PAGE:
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Filini: First Sips and Fake Candles at the Aqua Tower’s Just-Opened Restaurant and Bar

Filini opened in the new Radisson Blu hotel in the Aqua building this week, and on its second night of service, The Creative Director and I ventured over to check it out. The Italian-inspired restaurant is one floor above the bar, which makes the bar—a few steps below the lobby and lounge level—feel like the main attraction…

Inside Filini

Filini opened in the new Radisson Blu hotel in the Aqua building this week, and on its second night of service, The Creative Director and I ventured over to check it out.

The Italian-inspired restaurant is one floor above the bar, which makes the bar—a few steps below the lobby and lounge level—feel like the main attraction. At first glance, the space looks appealing: There are candles everywhere, and their reflections bounce off the black-and-white patterned tiles on the floor. The furniture—much of it covered in shimmery silver leather—alternates between mod and vintage shapes, and the long, communal tables look like a fun place to meet someone new.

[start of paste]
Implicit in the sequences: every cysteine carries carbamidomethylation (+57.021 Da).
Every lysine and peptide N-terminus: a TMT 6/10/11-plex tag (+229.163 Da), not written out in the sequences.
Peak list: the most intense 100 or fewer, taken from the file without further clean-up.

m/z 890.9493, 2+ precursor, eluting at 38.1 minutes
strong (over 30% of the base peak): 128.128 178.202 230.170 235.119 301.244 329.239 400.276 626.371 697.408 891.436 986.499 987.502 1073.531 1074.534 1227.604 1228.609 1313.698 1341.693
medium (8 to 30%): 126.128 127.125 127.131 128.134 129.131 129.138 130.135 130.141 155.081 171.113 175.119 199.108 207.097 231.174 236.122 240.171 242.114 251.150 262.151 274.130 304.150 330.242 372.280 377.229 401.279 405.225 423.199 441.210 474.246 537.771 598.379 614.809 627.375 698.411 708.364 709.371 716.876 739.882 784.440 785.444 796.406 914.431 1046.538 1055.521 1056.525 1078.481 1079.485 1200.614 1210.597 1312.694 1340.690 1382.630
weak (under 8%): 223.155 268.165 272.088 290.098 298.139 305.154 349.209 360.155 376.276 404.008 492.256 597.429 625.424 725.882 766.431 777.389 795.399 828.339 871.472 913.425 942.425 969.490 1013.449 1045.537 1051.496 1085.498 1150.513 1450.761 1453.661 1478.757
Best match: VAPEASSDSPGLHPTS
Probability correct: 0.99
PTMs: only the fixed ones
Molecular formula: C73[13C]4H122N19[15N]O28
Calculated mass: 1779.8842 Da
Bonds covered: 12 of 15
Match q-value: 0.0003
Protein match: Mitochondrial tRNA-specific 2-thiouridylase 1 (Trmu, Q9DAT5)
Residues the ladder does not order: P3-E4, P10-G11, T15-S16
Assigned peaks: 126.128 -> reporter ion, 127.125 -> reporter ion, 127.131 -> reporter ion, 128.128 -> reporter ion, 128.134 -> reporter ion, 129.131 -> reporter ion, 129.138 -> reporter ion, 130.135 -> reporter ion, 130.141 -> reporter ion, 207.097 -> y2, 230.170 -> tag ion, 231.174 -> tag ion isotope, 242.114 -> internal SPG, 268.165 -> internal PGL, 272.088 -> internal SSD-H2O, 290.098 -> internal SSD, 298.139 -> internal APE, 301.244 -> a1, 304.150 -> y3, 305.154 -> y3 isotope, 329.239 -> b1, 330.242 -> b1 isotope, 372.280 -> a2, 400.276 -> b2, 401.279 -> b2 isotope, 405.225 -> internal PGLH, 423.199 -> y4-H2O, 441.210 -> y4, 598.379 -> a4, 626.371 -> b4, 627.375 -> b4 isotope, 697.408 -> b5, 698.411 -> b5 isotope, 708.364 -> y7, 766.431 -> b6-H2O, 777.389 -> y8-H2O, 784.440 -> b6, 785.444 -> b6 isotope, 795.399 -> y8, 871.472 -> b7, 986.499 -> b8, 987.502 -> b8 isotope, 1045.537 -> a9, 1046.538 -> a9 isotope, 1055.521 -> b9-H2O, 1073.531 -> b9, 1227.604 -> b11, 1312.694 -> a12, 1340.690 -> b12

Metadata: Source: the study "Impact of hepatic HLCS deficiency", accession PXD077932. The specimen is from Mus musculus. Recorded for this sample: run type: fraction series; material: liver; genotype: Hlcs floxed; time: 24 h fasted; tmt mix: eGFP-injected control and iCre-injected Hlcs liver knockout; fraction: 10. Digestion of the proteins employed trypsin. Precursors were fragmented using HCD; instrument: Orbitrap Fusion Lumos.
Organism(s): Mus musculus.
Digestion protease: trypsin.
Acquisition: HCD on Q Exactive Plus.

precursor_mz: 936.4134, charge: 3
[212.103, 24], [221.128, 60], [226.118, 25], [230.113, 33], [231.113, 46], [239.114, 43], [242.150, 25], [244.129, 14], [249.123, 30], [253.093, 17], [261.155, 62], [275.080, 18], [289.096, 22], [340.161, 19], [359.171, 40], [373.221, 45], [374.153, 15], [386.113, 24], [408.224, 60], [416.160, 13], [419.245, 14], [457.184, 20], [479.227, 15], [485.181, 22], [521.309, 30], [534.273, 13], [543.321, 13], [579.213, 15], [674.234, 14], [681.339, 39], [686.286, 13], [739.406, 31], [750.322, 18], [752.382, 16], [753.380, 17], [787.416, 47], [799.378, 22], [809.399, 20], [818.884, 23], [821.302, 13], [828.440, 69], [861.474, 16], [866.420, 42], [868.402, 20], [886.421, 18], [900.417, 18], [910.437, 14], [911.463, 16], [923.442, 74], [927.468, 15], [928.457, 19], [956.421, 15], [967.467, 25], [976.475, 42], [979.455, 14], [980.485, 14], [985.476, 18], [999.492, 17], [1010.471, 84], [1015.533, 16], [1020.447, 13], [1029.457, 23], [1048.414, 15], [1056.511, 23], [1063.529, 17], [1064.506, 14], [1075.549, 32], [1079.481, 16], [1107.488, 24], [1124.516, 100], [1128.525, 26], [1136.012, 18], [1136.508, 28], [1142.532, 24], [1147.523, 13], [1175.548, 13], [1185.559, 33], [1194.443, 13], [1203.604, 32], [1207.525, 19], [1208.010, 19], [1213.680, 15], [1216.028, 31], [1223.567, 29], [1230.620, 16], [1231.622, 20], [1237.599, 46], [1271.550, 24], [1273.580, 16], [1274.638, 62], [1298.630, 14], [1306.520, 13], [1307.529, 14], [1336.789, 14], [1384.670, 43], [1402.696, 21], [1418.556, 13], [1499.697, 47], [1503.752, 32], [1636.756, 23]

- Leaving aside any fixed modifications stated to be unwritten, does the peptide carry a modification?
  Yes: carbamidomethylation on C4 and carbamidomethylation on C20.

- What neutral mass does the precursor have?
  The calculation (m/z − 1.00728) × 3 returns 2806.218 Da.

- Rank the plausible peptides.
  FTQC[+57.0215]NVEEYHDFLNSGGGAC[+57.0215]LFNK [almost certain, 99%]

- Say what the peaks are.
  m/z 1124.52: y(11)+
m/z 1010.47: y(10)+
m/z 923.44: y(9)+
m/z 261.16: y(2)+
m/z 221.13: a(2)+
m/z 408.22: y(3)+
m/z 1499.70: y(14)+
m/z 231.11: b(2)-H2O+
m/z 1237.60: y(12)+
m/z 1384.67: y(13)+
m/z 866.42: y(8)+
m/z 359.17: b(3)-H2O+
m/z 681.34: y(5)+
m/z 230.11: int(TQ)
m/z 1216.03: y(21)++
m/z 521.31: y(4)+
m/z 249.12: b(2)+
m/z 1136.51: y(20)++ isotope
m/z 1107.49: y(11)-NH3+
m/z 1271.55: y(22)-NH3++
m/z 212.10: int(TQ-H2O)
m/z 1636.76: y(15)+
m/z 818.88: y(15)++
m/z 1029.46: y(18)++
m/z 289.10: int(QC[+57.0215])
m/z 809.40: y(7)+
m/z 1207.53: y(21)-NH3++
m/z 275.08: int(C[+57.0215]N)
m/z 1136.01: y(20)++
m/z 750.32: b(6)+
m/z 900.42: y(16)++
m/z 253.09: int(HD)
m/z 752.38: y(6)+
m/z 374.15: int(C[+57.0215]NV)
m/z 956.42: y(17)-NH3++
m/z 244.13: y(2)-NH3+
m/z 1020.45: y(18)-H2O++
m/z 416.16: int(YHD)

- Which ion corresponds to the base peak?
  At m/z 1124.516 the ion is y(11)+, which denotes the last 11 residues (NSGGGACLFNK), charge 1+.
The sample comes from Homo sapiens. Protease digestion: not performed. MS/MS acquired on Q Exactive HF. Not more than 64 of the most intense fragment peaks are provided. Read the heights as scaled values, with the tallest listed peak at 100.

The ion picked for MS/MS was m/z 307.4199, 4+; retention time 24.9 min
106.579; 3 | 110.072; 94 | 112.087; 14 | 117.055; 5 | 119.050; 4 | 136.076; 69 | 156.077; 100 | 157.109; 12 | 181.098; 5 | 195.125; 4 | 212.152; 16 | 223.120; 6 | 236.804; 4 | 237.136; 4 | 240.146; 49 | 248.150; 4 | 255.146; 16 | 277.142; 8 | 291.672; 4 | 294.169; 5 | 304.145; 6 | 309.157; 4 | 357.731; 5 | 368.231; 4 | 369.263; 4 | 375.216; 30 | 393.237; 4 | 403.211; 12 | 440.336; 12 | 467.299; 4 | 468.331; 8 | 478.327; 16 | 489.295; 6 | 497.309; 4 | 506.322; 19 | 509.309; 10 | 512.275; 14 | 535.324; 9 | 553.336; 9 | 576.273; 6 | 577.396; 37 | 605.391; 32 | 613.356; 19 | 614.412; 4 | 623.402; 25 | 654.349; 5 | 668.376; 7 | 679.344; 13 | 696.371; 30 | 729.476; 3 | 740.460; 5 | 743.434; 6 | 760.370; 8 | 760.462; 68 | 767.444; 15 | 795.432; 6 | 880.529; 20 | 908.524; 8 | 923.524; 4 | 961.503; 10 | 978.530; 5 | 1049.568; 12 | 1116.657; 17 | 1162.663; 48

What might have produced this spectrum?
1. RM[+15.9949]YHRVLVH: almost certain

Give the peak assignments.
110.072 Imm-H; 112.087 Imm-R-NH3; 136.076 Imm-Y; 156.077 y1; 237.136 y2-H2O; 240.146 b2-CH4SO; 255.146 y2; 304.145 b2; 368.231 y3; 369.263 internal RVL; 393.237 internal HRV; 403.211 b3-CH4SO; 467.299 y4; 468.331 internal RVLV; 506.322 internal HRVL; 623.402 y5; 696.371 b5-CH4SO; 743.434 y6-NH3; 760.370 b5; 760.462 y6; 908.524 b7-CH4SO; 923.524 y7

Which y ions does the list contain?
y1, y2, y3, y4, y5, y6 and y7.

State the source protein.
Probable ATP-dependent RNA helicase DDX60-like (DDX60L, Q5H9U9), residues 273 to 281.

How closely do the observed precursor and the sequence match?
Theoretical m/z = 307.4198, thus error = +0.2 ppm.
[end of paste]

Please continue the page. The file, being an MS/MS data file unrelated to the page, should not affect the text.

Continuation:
But before we proceed, let’s pause to consider my No. 2 pet peeve (after too many TVs): fake candles. A few of Filini’s candles are real, but the ones scattered around the lounge? They’re those plastic votives with the unnatural flamettes. Just flicker already! Memo to atmosphere creators everywhere: When a candle lacks fire, it fails to set the mood.

On a cheerier note, we enjoyed our broccolini and pancetta pizza (small for $13, but hot and tasty) and the cocktails. All of Filini’s specialty drinks are $12. (No surprises there, since that seems to be the agreed-upon price of the craft cocktail movement.) In honor of Halloween week, I tried the Witch (vodka, strega, limoncello, honey, green tea and lemon juice), which was strong and smooth and served over my favorite kind of ice (pellets, almost crushed). TCD had a Manhattan which he pronounced “too vermouth-y,” but he admitted he could see us stopping at Filini for a Peroni on tap ($6.50) after a hot summer’s day in Millennium Park.

In addition to hotel guests, the Radisson crew hopes they’ll lure in a neighborhood crowd from the surrounding office buildings and Lakeshore East condos—and they seemed to be succeeding last night, when the happy hour crowd was a mix of professional types and a smattering of wide-eyed tourists. When Filini throws open its big windows to the sidewalk next spring, I predict even more passersby will be tempted. After all, Filini is a saner place to cocktail than the madness at Sweetwater around the corner, and there’s an aura of off-the-beaten-path privacy that the nearby spots on Michigan Avenue can’t offer. Just try not to think about the fake candles.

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